September 28, 2010 / 10:50 PM / 8 years ago

NYC to curb water runoff with blue and green roofs

NEW YORK (Reuters) - New York City wants to catch and store rainwater temporarily in new roof systems to stop heavy storms sending sewage spilling into city waterways.

The catchment systems would consist of “blue” roofs that have a series of drainage pools and “green” or grass- or ivy-covered roofs, under a plan unveiled by Mayor Michael Bloomberg.

Bloomberg estimates the city could save $2.4 billion over 20 years if the state allows it to use this kind of green technology instead of relying on so-called grey infrastructure, such as storage tanks and tunnels.

“Our PlaNYC goal of making 90 percent of City waterways suitable for recreations requires us to do more, and that means reducing the combined sewer overflows that have plagued the City for decades,” Bloomberg said in a statement.

During heavy storms, the city’s 14 wastewater treatment plants turn into major polluters. That is because much of the city’s water system was built 150 years ago when it was common practice to let rainwater drain into the sewage system.

To prevent treatment plants from flooding, bypasses kick in when there are major rainfalls, spewing sewage into harbors, canals and rivers.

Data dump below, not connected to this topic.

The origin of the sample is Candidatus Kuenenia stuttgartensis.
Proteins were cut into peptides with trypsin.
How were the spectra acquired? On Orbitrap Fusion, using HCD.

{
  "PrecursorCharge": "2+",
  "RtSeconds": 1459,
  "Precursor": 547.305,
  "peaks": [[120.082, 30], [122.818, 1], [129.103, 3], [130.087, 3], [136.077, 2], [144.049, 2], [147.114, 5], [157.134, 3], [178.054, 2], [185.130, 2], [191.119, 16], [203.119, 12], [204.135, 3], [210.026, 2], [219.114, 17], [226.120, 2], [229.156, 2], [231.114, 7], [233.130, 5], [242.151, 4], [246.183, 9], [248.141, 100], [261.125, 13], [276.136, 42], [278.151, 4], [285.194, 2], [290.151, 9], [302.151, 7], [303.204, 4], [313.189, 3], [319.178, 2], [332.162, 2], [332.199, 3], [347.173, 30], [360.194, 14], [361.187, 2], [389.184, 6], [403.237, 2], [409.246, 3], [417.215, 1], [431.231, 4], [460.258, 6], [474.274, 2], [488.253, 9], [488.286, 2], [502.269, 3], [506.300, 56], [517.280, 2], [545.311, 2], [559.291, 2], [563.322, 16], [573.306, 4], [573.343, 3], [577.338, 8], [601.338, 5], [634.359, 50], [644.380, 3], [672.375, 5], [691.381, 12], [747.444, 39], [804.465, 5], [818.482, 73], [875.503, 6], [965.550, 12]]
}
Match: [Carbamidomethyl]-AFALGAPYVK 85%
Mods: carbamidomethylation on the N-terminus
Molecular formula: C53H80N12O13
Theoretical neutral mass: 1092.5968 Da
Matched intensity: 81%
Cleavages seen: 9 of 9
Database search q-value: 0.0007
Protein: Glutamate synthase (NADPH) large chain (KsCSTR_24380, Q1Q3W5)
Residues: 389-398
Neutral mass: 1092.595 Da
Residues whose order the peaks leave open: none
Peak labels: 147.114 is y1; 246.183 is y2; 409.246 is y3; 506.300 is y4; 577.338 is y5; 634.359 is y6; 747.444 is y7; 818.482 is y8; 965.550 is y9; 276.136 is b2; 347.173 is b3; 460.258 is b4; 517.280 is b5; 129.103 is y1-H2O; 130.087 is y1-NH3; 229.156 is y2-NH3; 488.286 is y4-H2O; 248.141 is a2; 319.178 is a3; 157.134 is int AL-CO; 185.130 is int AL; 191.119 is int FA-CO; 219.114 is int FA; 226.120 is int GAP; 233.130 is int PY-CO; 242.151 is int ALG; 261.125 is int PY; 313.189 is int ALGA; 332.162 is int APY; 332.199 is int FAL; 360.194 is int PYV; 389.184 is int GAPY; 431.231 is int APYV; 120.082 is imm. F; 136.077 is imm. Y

New York City could capture an inch of rain in 10 percent of the older neighborhoods by using a variety of green methods, such as rain barrels and porous parking lots. Sidewalks could be planted with strips of greenery which also could absorb rainwater and release it slowly.

Bloomberg said his strategy could reduce sewer overflows into waterways by 40 percent by 2030. It also would curb increases in water bills paid by businesses and residents.

Now in his third term, Bloomberg has progressed from banning smoking in restaurants in his first terms to unveiling PlaNYC in his second term, which aims to cut the city’s carbon emissions, and cleanse its air and water by 2030.

Should the state reject the city’s new green water strategy, New York City will have to spend $6.8 billion to fix the decades-old problem of flooded treatment plants, he said.

Reporting by Joan Gralla; Editing by Andrew Hay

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